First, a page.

In saying what we have about grace and baptism, we have not said that non-Orthodox are totally without grace, indistinguishable from pagans. No indeed. If I understand St. Maximos correctly, Christ (and hence grace) can be found in virtue itself. A virtuous man takes on grace by virtue of virtue, since virtue proceeds from spiritual reality. Of course, without the radical ontological transformation that takes place in the Mysteries (Sacraments) of the Church, such grace cannot be appropriated and cannot be made "one's own." Nevertheless, as we see in the words of St. Diadochus, grace is still present—though acting from without, rather than from within. And so, it is this internal-external distinction which separates Orthodox baptism from non-Orthodox baptism: the Orthodox baptism does what Christ, the Apostles, and the Church always intended it to do—it transforms man from within, totally renewing the true human nature and opening the way for potential communion with the divine.

Thus, Metropolitan Philaret was not wholly mistaken in his desire to attribute some "charismatic" significance to non-Orthodox baptism. If, in the theological climate of Latin influence on the Russian Orthodox Church at the time, his words are a bit overstated, what he could not express with perfect theological precision he nonetheless knew intuitively and poetically. While he knew that a non-Orthodox baptism itself was not efficacious (since he would not allow intercommunion with the heterodox), he knew fully well that the virtuous act of faith in Christ which we see in non-Orthodox baptisms was something in the eyes of God. What that something is, he perhaps was too quick to say. It is not the renewing, metaphysically-transforming thing that Orthodox baptism is, but it is powerful enough that even Roman actors, mocking the Christian Mysteries, were often converted to Christ by simply enacting the ritual of baptism.

It is Orthodox baptism—and Orthodox baptism alone—which begins to fulfill the saving work of our Lord in the human person in the fullest sense. Whereas a believer can be led to repentance (even St. John the Forerunner baptized a baptism of repentance), only in the baptized Orthodox Christian can there be restoration to the true self and recovery from a state of corruption and stain—only an Orthodox baptism can restore the ontological integrity of man (cf St. Athanasios On the Incarnation).

We may note that several of the great Fathers of the Church (including Sts. Basil, Augustine, and Gregory the Theologian) have implied that the "charismatic," as distinct from the "sacramental," boundaries of the Church may not completely coincide with the canonical ones. There may be aspects and dimensions of the Church which have not been revealed to us by God. Indeed, we see a parallel between these implications and our Christian understanding that the Church in "embryo" existed among God's chosen people, the Israelites. One may also cite, as part of these "shady" areas, St. Basil's contention that some schismatics are not to be considered wholly outside the Church (Canon 1). And the late Father Georges Florovsky notes that the Church has categories of people, such as catechumens and penitents,[3] who are perhaps not full members of the Church, and yet certainly are not regarded as heathens. We are not simply being polite when we insist that non-Orthodox Christians be called Christians.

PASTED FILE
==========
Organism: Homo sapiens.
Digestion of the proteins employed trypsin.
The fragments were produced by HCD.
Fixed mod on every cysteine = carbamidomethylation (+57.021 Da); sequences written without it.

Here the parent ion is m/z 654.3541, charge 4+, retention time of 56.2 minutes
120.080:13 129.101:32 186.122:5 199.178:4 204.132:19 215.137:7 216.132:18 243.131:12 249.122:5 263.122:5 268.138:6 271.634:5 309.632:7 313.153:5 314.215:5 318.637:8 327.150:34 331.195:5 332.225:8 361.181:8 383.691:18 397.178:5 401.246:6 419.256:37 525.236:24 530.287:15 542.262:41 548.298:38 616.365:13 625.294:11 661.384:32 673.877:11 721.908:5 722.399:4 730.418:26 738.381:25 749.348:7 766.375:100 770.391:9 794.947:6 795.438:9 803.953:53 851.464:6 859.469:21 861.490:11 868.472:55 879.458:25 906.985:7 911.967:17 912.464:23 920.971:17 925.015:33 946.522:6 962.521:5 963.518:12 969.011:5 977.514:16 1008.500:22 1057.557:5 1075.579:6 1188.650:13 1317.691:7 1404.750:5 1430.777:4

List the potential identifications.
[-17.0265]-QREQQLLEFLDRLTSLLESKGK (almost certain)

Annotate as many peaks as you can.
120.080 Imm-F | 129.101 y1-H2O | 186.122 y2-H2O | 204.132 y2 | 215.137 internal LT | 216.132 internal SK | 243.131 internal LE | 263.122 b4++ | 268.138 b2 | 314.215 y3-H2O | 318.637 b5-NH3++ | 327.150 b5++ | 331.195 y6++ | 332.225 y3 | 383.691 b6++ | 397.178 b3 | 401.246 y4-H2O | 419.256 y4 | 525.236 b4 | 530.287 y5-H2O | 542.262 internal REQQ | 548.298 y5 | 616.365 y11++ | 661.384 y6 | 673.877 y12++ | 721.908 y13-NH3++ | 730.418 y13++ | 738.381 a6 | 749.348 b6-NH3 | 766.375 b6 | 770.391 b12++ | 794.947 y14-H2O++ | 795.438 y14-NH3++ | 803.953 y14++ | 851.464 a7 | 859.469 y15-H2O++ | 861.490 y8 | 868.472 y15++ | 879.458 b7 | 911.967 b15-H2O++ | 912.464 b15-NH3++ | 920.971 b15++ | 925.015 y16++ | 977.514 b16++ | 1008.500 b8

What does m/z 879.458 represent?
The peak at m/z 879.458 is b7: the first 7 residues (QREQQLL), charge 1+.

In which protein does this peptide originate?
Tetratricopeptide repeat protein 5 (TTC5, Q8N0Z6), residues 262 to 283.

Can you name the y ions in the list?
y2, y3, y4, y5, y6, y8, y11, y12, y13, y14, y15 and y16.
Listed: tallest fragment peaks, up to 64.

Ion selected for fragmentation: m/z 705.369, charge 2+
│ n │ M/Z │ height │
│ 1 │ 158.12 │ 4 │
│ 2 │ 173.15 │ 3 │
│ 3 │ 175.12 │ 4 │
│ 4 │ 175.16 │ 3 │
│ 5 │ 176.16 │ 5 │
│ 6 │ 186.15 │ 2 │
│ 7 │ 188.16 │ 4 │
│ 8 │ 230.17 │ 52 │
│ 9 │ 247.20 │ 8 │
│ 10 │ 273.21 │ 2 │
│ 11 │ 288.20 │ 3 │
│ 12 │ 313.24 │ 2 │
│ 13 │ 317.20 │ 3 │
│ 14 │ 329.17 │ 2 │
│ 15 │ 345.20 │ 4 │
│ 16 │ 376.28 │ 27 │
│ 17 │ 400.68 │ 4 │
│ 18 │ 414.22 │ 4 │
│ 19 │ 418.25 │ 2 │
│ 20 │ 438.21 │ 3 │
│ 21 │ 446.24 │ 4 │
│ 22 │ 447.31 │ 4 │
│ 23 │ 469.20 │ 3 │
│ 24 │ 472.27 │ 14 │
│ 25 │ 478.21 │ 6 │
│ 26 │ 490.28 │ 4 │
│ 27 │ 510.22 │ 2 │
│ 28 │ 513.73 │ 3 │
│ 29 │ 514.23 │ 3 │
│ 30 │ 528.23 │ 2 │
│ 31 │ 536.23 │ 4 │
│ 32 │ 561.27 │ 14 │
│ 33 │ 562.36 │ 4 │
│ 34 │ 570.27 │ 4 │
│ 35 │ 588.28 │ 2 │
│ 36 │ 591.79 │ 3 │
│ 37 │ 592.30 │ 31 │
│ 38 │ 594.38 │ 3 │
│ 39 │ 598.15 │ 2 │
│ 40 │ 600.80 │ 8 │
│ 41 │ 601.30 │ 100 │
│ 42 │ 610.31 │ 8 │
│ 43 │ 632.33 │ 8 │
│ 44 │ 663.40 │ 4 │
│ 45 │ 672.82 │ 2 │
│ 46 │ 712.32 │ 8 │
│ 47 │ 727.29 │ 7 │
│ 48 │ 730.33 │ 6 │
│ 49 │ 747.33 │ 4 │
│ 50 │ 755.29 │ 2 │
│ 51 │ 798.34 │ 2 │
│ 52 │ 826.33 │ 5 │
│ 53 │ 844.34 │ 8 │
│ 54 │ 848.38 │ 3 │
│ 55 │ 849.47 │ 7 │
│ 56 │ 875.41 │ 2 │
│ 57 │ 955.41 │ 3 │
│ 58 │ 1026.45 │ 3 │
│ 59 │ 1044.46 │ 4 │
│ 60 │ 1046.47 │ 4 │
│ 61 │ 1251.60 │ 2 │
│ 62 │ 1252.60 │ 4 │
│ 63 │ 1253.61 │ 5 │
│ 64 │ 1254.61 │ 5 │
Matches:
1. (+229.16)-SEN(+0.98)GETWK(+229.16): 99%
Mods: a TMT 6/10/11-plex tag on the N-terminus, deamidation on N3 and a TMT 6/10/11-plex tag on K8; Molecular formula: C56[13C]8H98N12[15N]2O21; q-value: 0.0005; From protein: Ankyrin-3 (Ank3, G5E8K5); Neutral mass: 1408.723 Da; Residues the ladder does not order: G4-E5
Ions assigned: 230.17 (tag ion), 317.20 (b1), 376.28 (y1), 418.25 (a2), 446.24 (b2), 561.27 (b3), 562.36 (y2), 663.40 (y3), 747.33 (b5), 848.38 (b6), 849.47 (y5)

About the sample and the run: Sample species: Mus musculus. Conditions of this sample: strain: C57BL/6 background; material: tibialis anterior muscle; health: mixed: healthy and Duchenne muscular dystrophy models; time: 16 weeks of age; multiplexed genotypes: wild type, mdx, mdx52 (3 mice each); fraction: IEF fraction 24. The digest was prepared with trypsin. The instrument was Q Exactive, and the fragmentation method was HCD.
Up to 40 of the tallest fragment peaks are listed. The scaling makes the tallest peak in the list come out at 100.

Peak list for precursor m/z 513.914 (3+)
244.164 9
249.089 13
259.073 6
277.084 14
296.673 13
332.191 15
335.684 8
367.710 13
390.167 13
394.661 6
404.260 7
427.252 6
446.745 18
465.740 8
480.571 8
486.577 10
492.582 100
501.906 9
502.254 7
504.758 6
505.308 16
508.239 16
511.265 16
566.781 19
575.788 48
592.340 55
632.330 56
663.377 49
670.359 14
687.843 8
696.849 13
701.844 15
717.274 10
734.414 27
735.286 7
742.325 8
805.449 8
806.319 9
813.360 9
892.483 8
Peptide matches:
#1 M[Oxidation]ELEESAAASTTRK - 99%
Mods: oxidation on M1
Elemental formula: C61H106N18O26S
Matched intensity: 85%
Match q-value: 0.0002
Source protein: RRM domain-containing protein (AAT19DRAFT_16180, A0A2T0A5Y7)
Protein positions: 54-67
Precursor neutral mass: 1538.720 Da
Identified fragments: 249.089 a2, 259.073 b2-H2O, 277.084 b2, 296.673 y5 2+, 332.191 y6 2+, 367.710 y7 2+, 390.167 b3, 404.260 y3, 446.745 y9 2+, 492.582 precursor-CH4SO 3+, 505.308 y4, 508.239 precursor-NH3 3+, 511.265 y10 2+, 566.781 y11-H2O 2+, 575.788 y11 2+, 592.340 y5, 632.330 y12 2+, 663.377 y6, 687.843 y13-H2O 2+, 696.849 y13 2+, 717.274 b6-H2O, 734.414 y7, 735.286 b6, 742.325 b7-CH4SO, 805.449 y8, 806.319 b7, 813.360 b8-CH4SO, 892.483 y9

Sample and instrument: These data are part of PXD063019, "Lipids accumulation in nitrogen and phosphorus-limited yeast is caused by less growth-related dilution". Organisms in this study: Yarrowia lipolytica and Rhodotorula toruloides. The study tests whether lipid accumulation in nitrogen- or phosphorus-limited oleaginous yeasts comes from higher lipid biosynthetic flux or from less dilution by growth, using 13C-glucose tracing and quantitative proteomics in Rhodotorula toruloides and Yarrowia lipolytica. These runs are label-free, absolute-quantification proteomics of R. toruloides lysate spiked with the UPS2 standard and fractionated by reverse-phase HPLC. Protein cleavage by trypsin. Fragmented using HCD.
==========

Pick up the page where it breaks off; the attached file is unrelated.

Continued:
When the Russians receive non-Orthodox by Chrisimation, then, they are doing so with a keen eye toward the charismatic grace outside Orthodoxy, but not with a view of accepting "sacramental" grace in the non-Orthodox. Greeks, when they practice baptism, are not denying this charismatic grace, but are emphasizing that it is not the grace of the Mysteries. In essence, we see oikonomia differently exercised in these instances. There is no discrepancy in these two traditions. The only discrepancy arises when we mistakenly try to attribute to the Fathers—St. Basil, for example— views which they do not have (the Fathers cannot really be understood as "moderate" or "extreme" with regard to matters such as baptism), or when we try to make the difficult question of where grace, of whatever kind, is or is not a simple one.

We are not, in the end, preserving the purity of the Holy Faith when we attempt to prove that the fullness of grace and true baptism exist outside the Orthodox Church. That this is being done increasingly by converts to Orthodoxy should prompt us to think about whether we are conveying to those who come to Orthodoxy the fullness of the Church's teaching. Creating of Orthodoxy an ecumenical religion that it is not is ultimately the most harmful thing for converts. They are building their own stones from the crumbs that they are offered in these hard days. On the other hand, we do disservice to the Providence of God when we do not understand the depth and subtle nature of Orthodox Patristic thought. The Fathers have a deep and profound unity to their witness, but it must be studied and understood with care and charity. It does not compromise our stand for the uniqueness and primacy of Orthodoxy to admit that there are many non-Orthodox confessors of Christ who shame us. The Royal Path demands that we have great zeal for the Faith, yet not limit the workings of Divine Providence.

For those who find in our views the proverbial "closet ecumenism," we would only stress that ecumenism, as we have pointed out, is a total distortion of Orthodox teaching. For those who would claim that we believe that salvation is relative, we would cite the words of the Fathers above and our own belief that the fullness of life in Christ can only be found in Orthodoxy—and that fullness is the very nature of Christianity. And to those who would wish that the Orthodox Church were not what she must always be —the very criterion of Truth and the Church of the Apostles, the only Church of Christ—, we would only say that they have yet a long way to go before they are truly Orthodox.

Endnotes

1. When Greek and Russian holy men seem to disagree on matters, we must seek beyond the inadequacies of language and see the noetic unity of their thoughts. Only then do we see the profundity of theological truths at a higher level, in which discrepancies and opposites become the same.

2. St. Vladimir's Seminary Quarterly, No. 2, 1985.

3. It is interesting to note, too, that Sts. Chyrsostomos and Gregory the Theologian both tell us that the unbaptized infants are saved, but that they are not on the same level as those who have striven and suffered for the Faith.

From Orthodox Tradition, III, 1986